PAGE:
Last week, the 500th Anniversary of the Reformation, I honored Martin Luther in this post and two messages. One person responded, “How can we celebrate a man who was an anti-Semite?” Not just a little anti-Semitic. Which of the following sentences do you think are Luther’s and which do you think are Hitler’s?
“…eject them forever from this country…mercy will reform them but little. Therefore, away with them!”
“…set fire to their synagogues or schools,” and let “all their prayer books and Talmudic writings be taken from them…Let their rabbis be forbidden to teach on pain of loss of life and limb.”
Let “their houses also be razed and destroyed…[and let] safe-conduct on the highways be abolished completely for the Jews…let them stay at home.”
Let “usury be prohibited to them, and all cash and treasure of silver and gold be taken from them and put aside for safekeeping…they have no other means of earning a livelihood than usury, and by it they have stolen and robbed from us all they possess.”
“…we let them get rich on our sweat and blood, while we remain poor and they suck the marrow from our bones.”
Actually you can find all these quotes in a booklet Luther wrote, “On the Jews and Their Lies.” It was later in his life, after he had seen many Jews harden their hearts against the freedom of the gospel proclaimed in the Reformation and even convert Christians to unbelief in Christ. Yet still, how could such racial prejudice pour out of the heart of a man who desperately wanted to follow Christ?
Luther did not believe the Jews to be racially inferior. Rather, the way he read the Bible, he believed that God had “deserted them because of their stubbornness.” If the Church had become spiritual Israel, then the Jews were no longer beneficiaries of the covenants and blessings of God. And one was justified in treating them as he had prescribed.
Ironically Luther had always taught his students that what God has not revealed cannot be known. Yet he presumed to know that God had forever deserted the Jews. That, “I will bless those who bless you and curse those who curse you” no longer applied. The prophets who had foretold God’s discipline for their unbelief also promised a future time of reconciliation and renewed hope. Believers through the ages have disagreed on what that looks like.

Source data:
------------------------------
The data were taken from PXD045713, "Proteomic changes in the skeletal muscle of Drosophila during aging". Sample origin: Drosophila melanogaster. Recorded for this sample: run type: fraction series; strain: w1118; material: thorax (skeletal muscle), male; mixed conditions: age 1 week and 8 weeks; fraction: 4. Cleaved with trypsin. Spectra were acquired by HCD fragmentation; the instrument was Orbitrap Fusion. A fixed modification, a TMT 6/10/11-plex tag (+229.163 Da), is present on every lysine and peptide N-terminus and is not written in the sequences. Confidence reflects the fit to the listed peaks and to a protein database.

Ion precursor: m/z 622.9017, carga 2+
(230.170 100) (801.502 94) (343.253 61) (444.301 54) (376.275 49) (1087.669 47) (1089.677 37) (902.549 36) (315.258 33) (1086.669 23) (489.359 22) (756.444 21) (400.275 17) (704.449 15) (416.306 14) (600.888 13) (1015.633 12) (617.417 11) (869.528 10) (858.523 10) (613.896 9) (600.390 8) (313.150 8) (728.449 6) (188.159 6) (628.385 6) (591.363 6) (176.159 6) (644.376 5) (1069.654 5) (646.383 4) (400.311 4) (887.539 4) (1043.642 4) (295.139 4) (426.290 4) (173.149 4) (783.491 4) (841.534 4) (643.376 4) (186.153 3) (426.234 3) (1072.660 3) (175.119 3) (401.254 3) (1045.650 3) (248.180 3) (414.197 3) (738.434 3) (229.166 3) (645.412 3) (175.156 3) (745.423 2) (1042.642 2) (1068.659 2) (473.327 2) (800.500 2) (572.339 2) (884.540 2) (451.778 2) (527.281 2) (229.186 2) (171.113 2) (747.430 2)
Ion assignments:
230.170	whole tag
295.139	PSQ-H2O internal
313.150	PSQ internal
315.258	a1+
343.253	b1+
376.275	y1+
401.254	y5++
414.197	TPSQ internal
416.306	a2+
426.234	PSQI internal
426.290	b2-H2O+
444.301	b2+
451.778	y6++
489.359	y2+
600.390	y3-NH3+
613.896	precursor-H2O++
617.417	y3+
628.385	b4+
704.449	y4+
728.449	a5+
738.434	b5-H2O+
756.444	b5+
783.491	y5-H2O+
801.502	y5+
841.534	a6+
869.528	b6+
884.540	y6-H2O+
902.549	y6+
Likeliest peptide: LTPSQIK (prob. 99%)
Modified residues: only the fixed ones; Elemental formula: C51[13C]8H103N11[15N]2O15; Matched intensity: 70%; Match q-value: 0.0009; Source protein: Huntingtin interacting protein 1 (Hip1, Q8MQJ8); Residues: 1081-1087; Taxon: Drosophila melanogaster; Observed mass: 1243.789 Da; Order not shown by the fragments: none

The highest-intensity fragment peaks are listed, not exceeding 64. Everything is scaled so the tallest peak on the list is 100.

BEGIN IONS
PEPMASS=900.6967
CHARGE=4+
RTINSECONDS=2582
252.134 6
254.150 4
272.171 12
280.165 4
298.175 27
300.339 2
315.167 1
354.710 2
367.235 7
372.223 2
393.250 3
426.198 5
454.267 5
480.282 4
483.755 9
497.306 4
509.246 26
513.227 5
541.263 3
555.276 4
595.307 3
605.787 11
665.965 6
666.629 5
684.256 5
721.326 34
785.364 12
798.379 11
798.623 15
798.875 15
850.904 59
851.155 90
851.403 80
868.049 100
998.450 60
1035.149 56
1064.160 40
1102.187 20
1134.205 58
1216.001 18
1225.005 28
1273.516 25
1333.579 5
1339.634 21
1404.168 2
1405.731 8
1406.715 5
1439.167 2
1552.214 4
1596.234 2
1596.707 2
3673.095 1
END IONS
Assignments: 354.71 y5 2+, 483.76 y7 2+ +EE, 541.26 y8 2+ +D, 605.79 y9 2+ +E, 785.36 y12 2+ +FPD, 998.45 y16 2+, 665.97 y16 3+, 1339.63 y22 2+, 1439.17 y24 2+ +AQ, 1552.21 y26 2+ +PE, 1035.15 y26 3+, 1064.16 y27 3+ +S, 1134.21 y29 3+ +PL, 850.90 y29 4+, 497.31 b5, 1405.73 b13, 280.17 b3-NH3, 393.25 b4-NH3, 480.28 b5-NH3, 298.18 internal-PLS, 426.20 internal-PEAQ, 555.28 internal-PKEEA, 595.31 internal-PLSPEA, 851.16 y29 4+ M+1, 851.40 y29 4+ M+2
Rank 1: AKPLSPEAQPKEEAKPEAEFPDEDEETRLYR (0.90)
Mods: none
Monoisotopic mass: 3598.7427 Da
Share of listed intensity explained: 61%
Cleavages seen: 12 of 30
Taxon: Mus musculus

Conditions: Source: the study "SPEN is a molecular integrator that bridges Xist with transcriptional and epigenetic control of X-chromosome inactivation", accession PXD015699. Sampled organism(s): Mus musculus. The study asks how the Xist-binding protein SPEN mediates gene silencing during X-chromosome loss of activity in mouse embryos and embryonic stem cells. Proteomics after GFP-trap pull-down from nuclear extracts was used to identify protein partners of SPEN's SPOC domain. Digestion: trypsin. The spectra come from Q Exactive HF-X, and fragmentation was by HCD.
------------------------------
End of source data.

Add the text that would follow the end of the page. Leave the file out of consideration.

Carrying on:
Many Christians believe that the Abrahamic covenant still holds—that God has irrevocably promised Abraham’s descendants the land of Israel, that in his seed all will be blessed and that they would multiply beyond the grains of sand on the seashore. Even others who believe that the church has inherited those promises do not make the presumption that Jews could be rightfully abused because God had rejected his covenant with them.
So Luther’s bad theological reasoning resulted in terrible sins against the Jews, sins that Hitler used to serve his purposes and that resulted in a measure of persecution that Luther could not even imagine.
How should we respond to those who miss the mark in such a consequential way? Do they deserve our respect and honor for the greatness of their other contributions in spite of their blindness or moral failing in this significant area? Similarly, do we simply dismiss as “slaveholders” those who have given so much to our country?
Here are three reasons I believe we should still honor Luther and our slaveholding founders:
• God’s grace covers big sins. When we repent, God removes the guilt of our sin. And often, looking at our hearts and our commitment to live by faith, restores our honor. We can likewise forgive and honor those who have sinned egregiously.
The leader of one grass-roots group, Take-em-Down NOLA, has said, “We recognize the original sin was the genocide of the Native Americans and the enslavement of the Africans. People bring up the fact that they were Founding Fathers. That’s people’s opinions, but for us what disqualifies you is the slave-owning.”